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The Pursuit of Happiness | OutsideOnline

The Pursuit of Happiness Wellness OutsideOnline com

In a 2013 study, researchers at UCLA and the University of North Carolina reported that happiness levels have powerful effects on genes and our health. But there was a catch: the specific kind of happiness mattered a lot. The unselfishly happy, whose feelings of well-being involved a deep sense of purpose in life, had a strong expression of antiviral and antibody genes.

Happy hedonists, meanwhile, wrapped up in materialistic pleasures, had weaker immune systems, resulting in inflammation that can lead to cancer, heart disease, and diabetes. 

Bottom line: like so many things, how happy you are comes down to how you choose to live your life. We’ve rounded up the latest beta (14 tips) on how to show your DNA who’s boss.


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My favorites, because I can do them together:

2. Get Dirty

Dirt may be the new Prozac. Working in soil raises your spirits, in part because you pick up cheerful germs while digging. University of Colorado researcher Christopher Lowry injected mice with dirt-dwelling Mycobacterium vaccae and found increased serotonin in the critters’ prefrontal cortex. Getting your own dose is as easy as taking a walk in the wilderness or planting something. You don’t need to wait until spring: even in the dead of winter you can sprout basil seeds in a pot on your sunniest windowsill.

4. Crank the Tunes

That emotional rush you feel when you listen to your favorite songs? It’s chemical. In 2011, neuroscientist Valorie Salimpoor and her colleagues at Montreal’s McGill University conducted a study demonstrating that hearing music causes the brain to pump out dopamine, a neurotransmitter associated with pleasure and anticipated reward. Music lovers in the study chose what to play—everything from classical to Led Zeppelin to techno—then the researchers used a combination of technologies to scan their brains while they kicked back and listened. The dopamine surge was greatest just before and during favorite parts of a song.

14. Keep Animal Friends Close

Dog, cat, lizard, pig—doesn't matter. A 2011 study published in theJournal of Personality and Social Psychology found no consistent differences between owners of different types of pets, only that having one makes us healthier and happier. The study also concluded that pet owners have greater self-esteem and tend to be less fearful. 

I love the line "dirt is the new Prozac".

Indian food is like Prozac too!12. Eat Happy Meals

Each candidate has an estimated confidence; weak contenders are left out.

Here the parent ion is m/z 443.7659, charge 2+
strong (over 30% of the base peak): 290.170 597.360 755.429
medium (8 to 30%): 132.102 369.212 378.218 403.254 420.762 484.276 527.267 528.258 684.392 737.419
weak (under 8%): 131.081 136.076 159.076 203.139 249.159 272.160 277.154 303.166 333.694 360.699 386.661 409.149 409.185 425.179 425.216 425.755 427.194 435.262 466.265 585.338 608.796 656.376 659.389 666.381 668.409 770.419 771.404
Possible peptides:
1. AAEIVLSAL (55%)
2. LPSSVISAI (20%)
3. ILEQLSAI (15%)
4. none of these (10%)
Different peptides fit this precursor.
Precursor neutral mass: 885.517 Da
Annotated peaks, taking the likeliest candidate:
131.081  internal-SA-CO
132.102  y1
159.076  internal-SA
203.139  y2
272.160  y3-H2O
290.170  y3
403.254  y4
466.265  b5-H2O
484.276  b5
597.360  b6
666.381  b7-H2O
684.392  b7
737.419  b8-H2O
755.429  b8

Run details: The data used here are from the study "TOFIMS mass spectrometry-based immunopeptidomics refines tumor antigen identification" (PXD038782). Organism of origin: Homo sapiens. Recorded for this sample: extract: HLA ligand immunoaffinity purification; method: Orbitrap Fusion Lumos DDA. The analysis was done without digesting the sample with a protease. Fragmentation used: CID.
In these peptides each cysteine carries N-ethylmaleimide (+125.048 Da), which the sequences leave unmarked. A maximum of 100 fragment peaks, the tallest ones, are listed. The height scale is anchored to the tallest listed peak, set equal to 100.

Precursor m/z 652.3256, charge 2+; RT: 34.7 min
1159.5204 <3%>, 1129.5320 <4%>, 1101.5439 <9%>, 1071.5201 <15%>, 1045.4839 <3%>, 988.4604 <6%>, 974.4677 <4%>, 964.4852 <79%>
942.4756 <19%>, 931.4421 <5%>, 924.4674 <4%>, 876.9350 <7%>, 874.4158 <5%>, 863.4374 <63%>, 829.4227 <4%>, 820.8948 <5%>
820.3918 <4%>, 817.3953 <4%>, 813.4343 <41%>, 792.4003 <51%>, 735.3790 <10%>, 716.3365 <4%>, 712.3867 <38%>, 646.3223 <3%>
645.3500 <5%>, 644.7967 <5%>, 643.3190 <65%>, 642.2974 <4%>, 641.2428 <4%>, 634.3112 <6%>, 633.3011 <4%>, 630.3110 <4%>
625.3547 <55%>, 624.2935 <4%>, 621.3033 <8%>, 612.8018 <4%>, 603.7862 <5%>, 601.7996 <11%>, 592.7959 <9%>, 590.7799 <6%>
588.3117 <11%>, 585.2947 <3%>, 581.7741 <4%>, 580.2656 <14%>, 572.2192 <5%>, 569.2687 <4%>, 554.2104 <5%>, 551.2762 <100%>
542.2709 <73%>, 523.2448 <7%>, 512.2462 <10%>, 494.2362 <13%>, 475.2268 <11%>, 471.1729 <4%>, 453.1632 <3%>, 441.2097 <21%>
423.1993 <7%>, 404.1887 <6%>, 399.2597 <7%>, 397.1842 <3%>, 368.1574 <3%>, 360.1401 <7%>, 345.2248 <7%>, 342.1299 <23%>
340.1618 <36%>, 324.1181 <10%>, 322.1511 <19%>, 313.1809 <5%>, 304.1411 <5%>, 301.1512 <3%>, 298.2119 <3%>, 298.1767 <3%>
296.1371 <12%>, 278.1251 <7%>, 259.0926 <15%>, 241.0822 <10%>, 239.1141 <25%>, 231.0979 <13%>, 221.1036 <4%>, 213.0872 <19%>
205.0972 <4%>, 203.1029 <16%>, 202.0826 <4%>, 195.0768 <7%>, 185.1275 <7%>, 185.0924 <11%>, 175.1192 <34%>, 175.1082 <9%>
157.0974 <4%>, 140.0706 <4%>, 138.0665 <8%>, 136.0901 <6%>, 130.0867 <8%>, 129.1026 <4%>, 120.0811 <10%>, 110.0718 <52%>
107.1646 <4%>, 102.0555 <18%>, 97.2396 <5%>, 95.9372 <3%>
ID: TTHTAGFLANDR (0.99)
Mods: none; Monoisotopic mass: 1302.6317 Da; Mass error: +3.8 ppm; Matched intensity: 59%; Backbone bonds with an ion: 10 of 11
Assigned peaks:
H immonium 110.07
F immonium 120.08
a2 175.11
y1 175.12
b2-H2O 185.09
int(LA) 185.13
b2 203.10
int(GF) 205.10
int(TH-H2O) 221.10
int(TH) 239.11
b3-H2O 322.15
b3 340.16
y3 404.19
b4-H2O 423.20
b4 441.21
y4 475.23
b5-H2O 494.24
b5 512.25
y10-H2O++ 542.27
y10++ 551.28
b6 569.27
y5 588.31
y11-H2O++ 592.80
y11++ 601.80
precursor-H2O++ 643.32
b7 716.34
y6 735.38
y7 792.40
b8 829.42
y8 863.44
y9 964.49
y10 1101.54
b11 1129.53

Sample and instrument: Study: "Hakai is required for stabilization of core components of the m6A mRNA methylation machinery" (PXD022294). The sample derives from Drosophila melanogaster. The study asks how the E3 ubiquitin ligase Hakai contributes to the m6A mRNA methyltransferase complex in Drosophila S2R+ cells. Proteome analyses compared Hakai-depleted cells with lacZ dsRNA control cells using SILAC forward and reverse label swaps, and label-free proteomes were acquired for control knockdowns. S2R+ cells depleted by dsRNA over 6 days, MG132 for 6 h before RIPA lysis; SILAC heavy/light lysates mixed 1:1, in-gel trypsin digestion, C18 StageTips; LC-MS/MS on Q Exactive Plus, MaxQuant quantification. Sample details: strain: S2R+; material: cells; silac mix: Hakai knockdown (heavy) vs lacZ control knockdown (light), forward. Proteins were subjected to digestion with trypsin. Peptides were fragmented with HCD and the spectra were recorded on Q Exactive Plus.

What you ingest can have a huge impact on the level of neurotransmitters in your brain. Here are the top feel-good foods and active compounds that lift your spirits.

  • Elk. Elk meat is rich in tryptophan, an amino acid that helps the body synthesize the happy neurotransmitter serotonin. Also packing high levels are spirulina, spinach, turkey, egg whites, black beans, split peas, pumpkin seeds, walnuts, cashews, and almonds.
  • Greens. They’re rich in folate, a benevolent B vitamin that also aids in synthesizing serotonin and helps ward off cancer and the degenerative diseases associated with aging. Follow Popeye’s lead: amp up your intake of dark leafy vegetables like spinach and collard and turnip greens.
  • Gamma-aminobutyric acid. Nothing we eat actually contains GABA, a neurotransmitter known as nature’s Valium for its calming effects, but certain foods contain its building block, the amino acid glutamine. Among them: pork, beef, sesame and sunflower seeds, oats, cabbage, spinach, and parsley.
  • Indian food. Curcumin, a compound in turmeric, boosts production of serotonin. In a 2013 study at the Baylor Research Institute in Dallas, 500 milligrams of curcumin twice a day proved to be as effective an antidepressant as Prozac.
  • Healthy fats. In particular, docosahexaenoic acid (DHA), the most abundant fatty acid in the brain and an important moderator of mood and mental health. A 2011 study of military personnel found that suicide risk was highest among those with the lowest DHA levels. Where to get it? Cold-water fish such as salmon, mackerel, sardines, and tuna, plus shrimp and other shellfish.

On that last point, that's why "fish is brain food".

I've never had elk meat.

I do find the curcumin in Indian food to be an interesting recommendation, too!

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